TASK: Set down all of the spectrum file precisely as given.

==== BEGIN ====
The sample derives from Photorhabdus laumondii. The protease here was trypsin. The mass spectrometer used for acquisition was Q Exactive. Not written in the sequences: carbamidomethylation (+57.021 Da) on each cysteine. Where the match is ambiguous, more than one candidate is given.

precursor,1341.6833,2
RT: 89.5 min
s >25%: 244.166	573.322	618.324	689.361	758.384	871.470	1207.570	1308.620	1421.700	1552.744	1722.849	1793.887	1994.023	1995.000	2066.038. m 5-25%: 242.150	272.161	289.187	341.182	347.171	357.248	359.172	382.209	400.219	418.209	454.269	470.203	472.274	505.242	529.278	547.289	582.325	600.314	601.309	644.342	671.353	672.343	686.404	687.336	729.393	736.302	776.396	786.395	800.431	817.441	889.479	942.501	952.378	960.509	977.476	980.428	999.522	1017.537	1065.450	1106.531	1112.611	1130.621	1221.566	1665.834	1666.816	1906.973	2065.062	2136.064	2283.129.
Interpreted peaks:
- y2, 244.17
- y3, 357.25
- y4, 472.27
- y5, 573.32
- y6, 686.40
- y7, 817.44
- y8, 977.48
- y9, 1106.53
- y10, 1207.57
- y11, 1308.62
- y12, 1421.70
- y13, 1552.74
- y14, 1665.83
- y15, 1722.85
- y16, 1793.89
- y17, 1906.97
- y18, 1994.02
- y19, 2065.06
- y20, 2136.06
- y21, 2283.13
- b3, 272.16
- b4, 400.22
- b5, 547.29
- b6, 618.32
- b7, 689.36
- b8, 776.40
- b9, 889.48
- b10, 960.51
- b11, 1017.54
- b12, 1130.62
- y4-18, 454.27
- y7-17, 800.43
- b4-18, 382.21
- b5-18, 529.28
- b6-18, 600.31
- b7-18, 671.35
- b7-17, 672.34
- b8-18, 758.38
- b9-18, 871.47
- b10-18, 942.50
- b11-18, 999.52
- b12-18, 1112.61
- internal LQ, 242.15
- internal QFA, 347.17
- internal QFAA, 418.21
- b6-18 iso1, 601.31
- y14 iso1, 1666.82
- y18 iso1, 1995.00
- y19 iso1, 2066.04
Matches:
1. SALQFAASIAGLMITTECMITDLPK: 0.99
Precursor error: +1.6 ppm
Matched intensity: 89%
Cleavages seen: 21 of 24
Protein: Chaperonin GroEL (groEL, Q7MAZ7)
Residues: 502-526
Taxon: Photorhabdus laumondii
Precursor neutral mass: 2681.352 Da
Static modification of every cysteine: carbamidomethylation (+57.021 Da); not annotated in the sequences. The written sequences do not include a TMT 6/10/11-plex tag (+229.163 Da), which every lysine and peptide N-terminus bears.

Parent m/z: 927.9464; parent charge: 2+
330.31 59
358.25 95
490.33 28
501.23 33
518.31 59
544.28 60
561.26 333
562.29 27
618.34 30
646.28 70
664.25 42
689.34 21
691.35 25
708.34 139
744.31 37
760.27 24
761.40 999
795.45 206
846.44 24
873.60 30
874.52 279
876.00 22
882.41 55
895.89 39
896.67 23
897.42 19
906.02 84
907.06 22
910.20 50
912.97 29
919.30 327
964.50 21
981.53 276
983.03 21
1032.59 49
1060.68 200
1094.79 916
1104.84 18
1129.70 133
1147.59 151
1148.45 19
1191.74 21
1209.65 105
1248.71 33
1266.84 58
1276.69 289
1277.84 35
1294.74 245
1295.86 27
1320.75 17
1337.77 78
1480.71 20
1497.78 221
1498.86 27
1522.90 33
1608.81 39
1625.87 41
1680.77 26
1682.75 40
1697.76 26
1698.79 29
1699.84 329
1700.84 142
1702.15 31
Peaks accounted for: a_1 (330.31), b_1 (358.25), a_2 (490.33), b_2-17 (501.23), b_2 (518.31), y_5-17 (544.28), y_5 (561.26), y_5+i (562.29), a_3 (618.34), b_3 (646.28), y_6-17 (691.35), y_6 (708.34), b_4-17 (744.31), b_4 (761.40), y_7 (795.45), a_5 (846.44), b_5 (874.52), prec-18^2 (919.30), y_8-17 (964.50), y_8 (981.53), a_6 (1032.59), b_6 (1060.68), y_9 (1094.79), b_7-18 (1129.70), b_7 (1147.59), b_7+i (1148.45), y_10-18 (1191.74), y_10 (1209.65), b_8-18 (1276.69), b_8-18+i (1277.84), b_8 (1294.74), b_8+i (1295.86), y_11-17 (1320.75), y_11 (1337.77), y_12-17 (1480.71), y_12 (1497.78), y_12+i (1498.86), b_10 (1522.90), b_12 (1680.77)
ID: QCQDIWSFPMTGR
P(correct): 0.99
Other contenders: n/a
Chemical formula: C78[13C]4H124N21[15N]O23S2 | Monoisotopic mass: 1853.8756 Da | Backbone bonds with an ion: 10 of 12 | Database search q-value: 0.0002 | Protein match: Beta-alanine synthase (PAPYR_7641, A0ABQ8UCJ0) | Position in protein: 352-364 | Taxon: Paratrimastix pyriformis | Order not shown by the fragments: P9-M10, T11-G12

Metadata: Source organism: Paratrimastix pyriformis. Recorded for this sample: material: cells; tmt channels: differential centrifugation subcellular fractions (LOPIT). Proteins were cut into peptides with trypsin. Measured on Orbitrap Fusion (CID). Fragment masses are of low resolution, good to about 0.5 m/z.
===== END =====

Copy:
The sample derives from Photorhabdus laumondii. The protease here was trypsin. The mass spectrometer used for acquisition was Q Exactive. Not written in the sequences: carbamidomethylation (+57.021 Da) on each cysteine. Where the match is ambiguous, more than one candidate is given.

precursor,1341.6833,2
RT: 89.5 min
s >25%: 244.166	573.322	618.324	689.361	758.384	871.470	1207.570	1308.620	1421.700	1552.744	1722.849	1793.887	1994.023	1995.000	2066.038. m 5-25%: 242.150	272.161	289.187	341.182	347.171	357.248	359.172	382.209	400.219	418.209	454.269	470.203	472.274	505.242	529.278	547.289	582.325	600.314	601.309	644.342	671.353	672.343	686.404	687.336	729.393	736.302	776.396	786.395	800.431	817.441	889.479	942.501	952.378	960.509	977.476	980.428	999.522	1017.537	1065.450	1106.531	1112.611	1130.621	1221.566	1665.834	1666.816	1906.973	2065.062	2136.064	2283.129.
Interpreted peaks:
- y2, 244.17
- y3, 357.25
- y4, 472.27
- y5, 573.32
- y6, 686.40
- y7, 817.44
- y8, 977.48
- y9, 1106.53
- y10, 1207.57
- y11, 1308.62
- y12, 1421.70
- y13, 1552.74
- y14, 1665.83
- y15, 1722.85
- y16, 1793.89
- y17, 1906.97
- y18, 1994.02
- y19, 2065.06
- y20, 2136.06
- y21, 2283.13
- b3, 272.16
- b4, 400.22
- b5, 547.29
- b6, 618.32
- b7, 689.36
- b8, 776.40
- b9, 889.48
- b10, 960.51
- b11, 1017.54
- b12, 1130.62
- y4-18, 454.27
- y7-17, 800.43
- b4-18, 382.21
- b5-18, 529.28
- b6-18, 600.31
- b7-18, 671.35
- b7-17, 672.34
- b8-18, 758.38
- b9-18, 871.47
- b10-18, 942.50
- b11-18, 999.52
- b12-18, 1112.61
- internal LQ, 242.15
- internal QFA, 347.17
- internal QFAA, 418.21
- b6-18 iso1, 601.31
- y14 iso1, 1666.82
- y18 iso1, 1995.00
- y19 iso1, 2066.04
Matches:
1. SALQFAASIAGLMITTECMITDLPK: 0.99
Precursor error: +1.6 ppm
Matched intensity: 89%
Cleavages seen: 21 of 24
Protein: Chaperonin GroEL (groEL, Q7MAZ7)
Residues: 502-526
Taxon: Photorhabdus laumondii
Precursor neutral mass: 2681.352 Da
Static modification of every cysteine: carbamidomethylation (+57.021 Da); not annotated in the sequences. The written sequences do not include a TMT 6/10/11-plex tag (+229.163 Da), which every lysine and peptide N-terminus bears.

Parent m/z: 927.9464; parent charge: 2+
330.31 59
358.25 95
490.33 28
501.23 33
518.31 59
544.28 60
561.26 333
562.29 27
618.34 30
646.28 70
664.25 42
689.34 21
691.35 25
708.34 139
744.31 37
760.27 24
761.40 999
795.45 206
846.44 24
873.60 30
874.52 279
876.00 22
882.41 55
895.89 39
896.67 23
897.42 19
906.02 84
907.06 22
910.20 50
912.97 29
919.30 327
964.50 21
981.53 276
983.03 21
1032.59 49
1060.68 200
1094.79 916
1104.84 18
1129.70 133
1147.59 151
1148.45 19
1191.74 21
1209.65 105
1248.71 33
1266.84 58
1276.69 289
1277.84 35
1294.74 245
1295.86 27
1320.75 17
1337.77 78
1480.71 20
1497.78 221
1498.86 27
1522.90 33
1608.81 39
1625.87 41
1680.77 26
1682.75 40
1697.76 26
1698.79 29
1699.84 329
1700.84 142
1702.15 31
Peaks accounted for: a_1 (330.31), b_1 (358.25), a_2 (490.33), b_2-17 (501.23), b_2 (518.31), y_5-17 (544.28), y_5 (561.26), y_5+i (562.29), a_3 (618.34), b_3 (646.28), y_6-17 (691.35), y_6 (708.34), b_4-17 (744.31), b_4 (761.40), y_7 (795.45), a_5 (846.44), b_5 (874.52), prec-18^2 (919.30), y_8-17 (964.50), y_8 (981.53), a_6 (1032.59), b_6 (1060.68), y_9 (1094.79), b_7-18 (1129.70), b_7 (1147.59), b_7+i (1148.45), y_10-18 (1191.74), y_10 (1209.65), b_8-18 (1276.69), b_8-18+i (1277.84), b_8 (1294.74), b_8+i (1295.86), y_11-17 (1320.75), y_11 (1337.77), y_12-17 (1480.71), y_12 (1497.78), y_12+i (1498.86), b_10 (1522.90), b_12 (1680.77)
ID: QCQDIWSFPMTGR
P(correct): 0.99
Other contenders: n/a
Chemical formula: C78[13C]4H124N21[15N]O23S2 | Monoisotopic mass: 1853.8756 Da | Backbone bonds with an ion: 10 of 12 | Database search q-value: 0.0002 | Protein match: Beta-alanine synthase (PAPYR_7641, A0ABQ8UCJ0) | Position in protein: 352-364 | Taxon: Paratrimastix pyriformis | Order not shown by the fragments: P9-M10, T11-G12

Metadata: Source organism: Paratrimastix pyriformis. Recorded for this sample: material: cells; tmt channels: differential centrifugation subcellular fractions (LOPIT). Proteins were cut into peptides with trypsin. Measured on Orbitrap Fusion (CID). Fragment masses are of low resolution, good to about 0.5 m/z.